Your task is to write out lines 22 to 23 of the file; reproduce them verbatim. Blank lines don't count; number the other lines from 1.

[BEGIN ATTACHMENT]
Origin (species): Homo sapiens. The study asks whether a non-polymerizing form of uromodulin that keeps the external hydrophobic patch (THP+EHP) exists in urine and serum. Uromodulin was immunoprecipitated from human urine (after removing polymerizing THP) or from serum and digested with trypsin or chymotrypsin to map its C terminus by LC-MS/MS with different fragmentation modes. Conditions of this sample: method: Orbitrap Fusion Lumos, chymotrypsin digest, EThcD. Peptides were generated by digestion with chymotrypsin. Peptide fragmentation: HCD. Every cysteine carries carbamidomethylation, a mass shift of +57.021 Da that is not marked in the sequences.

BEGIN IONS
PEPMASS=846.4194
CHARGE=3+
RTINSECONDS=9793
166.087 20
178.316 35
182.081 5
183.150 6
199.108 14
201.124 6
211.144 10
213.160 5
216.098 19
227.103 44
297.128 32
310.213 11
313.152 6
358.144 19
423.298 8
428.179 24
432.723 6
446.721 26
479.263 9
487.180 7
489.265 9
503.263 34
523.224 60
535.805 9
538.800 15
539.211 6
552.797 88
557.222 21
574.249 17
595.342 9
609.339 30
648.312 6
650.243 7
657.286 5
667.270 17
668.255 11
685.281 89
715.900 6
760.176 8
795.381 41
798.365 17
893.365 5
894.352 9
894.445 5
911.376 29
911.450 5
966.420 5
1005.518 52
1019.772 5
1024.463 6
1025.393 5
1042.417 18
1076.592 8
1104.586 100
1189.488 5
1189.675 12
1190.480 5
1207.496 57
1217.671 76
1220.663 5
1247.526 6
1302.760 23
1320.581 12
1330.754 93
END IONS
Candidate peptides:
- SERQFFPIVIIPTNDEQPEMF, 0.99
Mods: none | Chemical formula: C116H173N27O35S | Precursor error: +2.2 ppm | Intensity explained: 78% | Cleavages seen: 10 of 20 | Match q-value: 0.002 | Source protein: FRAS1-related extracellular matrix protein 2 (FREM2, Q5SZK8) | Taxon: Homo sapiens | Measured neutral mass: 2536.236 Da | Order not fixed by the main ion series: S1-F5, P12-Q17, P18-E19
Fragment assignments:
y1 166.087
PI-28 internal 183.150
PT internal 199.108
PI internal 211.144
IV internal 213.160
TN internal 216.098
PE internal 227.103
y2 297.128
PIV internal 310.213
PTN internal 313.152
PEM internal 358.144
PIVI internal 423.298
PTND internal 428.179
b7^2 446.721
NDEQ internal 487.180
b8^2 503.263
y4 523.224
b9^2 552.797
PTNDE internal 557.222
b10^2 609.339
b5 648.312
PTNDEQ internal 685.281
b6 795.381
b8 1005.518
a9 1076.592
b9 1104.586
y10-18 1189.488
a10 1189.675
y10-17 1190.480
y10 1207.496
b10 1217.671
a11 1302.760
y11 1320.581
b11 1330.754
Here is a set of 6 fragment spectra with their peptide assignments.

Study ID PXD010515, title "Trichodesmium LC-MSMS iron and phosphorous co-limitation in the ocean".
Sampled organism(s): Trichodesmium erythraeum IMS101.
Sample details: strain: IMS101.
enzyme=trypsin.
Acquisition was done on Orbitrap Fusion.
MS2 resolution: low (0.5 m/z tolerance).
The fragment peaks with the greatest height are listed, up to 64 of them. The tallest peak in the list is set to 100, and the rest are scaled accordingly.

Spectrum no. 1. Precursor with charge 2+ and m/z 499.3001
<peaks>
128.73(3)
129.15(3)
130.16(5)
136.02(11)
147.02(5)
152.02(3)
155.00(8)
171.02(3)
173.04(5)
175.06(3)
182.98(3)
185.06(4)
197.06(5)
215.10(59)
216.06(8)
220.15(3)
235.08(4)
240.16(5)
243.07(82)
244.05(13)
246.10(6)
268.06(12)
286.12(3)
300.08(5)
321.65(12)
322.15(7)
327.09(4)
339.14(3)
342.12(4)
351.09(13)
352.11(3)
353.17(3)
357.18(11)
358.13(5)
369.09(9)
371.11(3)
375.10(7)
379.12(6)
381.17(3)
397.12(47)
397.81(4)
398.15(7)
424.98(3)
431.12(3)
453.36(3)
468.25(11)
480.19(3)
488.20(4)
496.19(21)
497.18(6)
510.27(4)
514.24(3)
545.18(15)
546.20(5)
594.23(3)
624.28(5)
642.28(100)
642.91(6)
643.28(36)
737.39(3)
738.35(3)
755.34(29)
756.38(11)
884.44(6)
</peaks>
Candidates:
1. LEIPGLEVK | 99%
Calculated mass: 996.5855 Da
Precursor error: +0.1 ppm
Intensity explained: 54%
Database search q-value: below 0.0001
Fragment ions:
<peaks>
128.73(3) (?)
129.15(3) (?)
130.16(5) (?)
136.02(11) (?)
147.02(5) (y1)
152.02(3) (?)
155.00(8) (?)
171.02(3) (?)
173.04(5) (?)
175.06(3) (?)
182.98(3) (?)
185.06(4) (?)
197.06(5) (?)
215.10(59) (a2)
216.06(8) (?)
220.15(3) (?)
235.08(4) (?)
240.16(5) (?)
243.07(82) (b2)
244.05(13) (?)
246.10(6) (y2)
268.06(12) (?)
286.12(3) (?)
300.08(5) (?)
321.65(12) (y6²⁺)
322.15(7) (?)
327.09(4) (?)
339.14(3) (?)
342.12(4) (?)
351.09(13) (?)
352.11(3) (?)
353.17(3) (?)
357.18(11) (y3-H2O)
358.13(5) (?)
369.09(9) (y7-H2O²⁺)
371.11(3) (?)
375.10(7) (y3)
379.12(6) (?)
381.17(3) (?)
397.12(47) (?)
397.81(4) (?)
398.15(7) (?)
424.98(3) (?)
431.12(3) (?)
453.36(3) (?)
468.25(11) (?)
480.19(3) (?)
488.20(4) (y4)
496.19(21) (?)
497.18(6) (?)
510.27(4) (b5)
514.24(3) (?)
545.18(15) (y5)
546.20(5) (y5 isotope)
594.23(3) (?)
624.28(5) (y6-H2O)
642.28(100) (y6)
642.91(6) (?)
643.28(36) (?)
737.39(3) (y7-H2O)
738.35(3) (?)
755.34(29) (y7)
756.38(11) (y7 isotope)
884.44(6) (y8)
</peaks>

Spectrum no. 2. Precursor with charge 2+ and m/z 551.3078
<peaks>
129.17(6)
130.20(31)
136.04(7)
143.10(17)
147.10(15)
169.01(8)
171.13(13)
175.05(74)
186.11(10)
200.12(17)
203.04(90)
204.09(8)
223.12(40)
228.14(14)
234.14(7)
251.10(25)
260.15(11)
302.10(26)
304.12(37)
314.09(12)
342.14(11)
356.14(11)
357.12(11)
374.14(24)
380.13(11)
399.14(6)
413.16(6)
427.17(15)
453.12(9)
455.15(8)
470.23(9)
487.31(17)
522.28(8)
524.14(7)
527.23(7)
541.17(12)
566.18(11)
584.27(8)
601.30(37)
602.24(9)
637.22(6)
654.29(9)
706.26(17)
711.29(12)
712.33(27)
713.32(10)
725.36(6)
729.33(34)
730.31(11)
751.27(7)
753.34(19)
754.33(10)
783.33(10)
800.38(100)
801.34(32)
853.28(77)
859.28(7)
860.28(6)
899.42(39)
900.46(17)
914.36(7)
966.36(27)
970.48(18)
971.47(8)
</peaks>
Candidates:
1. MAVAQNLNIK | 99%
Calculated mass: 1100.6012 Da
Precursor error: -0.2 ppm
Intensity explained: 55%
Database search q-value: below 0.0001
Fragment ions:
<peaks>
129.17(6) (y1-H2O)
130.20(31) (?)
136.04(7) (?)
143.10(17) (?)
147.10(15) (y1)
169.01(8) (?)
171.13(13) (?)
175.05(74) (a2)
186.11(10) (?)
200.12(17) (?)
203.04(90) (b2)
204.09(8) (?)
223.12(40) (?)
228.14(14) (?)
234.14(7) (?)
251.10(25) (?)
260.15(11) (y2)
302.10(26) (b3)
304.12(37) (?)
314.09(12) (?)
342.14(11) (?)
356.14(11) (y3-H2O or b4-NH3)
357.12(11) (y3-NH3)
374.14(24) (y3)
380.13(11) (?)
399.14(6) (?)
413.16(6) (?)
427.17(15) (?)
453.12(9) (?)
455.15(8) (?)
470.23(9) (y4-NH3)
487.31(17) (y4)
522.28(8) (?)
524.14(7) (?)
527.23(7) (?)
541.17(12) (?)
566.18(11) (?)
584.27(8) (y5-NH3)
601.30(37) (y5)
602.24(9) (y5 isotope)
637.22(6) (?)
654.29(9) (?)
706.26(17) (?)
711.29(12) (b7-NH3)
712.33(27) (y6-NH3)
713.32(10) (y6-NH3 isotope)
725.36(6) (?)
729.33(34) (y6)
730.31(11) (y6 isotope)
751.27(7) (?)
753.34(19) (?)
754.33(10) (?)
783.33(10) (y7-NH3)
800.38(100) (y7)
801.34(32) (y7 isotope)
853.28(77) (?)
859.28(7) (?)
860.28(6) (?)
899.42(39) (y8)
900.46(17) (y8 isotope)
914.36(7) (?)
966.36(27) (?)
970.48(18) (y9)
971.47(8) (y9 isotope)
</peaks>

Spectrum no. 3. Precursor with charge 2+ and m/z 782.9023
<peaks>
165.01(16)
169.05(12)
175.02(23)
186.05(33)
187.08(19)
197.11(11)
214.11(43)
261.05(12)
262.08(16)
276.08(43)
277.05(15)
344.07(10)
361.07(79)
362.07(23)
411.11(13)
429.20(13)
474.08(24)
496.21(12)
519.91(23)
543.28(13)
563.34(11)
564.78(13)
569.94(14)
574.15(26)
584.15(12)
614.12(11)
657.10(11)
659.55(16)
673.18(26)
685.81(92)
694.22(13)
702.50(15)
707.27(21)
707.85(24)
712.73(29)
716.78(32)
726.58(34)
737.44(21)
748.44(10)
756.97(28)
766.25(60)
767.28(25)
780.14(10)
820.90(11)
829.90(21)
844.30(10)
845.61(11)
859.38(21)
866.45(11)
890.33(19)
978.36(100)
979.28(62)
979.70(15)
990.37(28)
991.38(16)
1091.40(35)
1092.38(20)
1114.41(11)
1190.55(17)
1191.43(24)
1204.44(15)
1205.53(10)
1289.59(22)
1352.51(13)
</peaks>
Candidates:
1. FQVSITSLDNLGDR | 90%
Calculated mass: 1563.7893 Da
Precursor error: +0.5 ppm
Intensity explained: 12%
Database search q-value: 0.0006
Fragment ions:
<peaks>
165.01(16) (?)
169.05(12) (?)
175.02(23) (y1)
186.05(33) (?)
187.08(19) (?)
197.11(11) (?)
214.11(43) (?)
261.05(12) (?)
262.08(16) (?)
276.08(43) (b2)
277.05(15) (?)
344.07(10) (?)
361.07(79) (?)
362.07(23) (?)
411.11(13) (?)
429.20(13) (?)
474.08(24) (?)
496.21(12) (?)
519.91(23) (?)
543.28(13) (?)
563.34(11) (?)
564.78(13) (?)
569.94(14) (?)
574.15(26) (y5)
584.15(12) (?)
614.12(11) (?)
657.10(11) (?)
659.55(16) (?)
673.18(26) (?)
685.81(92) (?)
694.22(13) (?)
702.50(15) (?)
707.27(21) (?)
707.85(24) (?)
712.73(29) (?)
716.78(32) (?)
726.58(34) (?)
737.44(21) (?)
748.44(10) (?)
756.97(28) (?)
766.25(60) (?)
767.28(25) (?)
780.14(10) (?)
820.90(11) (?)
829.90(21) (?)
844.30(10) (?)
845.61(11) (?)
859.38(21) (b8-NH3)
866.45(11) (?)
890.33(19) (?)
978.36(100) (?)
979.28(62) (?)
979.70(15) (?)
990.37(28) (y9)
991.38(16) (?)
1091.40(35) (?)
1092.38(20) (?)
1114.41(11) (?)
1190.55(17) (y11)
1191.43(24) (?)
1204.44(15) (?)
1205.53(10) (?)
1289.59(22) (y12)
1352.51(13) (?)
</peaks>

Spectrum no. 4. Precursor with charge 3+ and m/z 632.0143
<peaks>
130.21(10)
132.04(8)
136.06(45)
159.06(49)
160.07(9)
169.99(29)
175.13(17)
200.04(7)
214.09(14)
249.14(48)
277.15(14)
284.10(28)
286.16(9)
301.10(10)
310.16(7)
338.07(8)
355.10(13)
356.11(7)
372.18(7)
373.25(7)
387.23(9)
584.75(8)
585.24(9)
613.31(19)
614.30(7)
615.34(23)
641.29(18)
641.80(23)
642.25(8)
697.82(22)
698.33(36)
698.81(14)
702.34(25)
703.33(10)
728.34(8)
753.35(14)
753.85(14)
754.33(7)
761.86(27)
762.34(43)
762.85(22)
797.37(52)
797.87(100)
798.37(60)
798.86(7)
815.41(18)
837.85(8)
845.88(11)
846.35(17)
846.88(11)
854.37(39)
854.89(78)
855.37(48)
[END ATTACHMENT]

432.723 6
446.721 26